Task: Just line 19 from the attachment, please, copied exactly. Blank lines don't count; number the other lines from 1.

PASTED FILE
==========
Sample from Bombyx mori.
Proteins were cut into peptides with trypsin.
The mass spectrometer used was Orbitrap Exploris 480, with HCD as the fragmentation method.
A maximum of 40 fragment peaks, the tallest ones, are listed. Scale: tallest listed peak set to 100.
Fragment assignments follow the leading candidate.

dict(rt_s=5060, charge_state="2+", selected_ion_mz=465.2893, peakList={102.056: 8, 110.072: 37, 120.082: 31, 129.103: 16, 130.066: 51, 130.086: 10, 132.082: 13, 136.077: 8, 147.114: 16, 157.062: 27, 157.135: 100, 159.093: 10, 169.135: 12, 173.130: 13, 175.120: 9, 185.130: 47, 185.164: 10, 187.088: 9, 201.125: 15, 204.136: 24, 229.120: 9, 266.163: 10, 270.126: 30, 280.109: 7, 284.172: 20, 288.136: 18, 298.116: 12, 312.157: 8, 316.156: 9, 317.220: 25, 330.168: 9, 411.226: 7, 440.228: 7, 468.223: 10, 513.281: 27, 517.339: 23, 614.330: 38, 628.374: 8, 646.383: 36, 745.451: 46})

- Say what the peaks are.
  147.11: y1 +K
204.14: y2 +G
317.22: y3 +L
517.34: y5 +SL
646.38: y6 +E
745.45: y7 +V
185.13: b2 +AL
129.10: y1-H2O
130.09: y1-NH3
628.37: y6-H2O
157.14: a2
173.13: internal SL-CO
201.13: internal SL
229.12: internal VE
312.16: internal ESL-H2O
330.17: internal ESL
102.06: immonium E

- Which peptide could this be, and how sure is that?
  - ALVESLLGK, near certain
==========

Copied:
173.13: internal SL-CO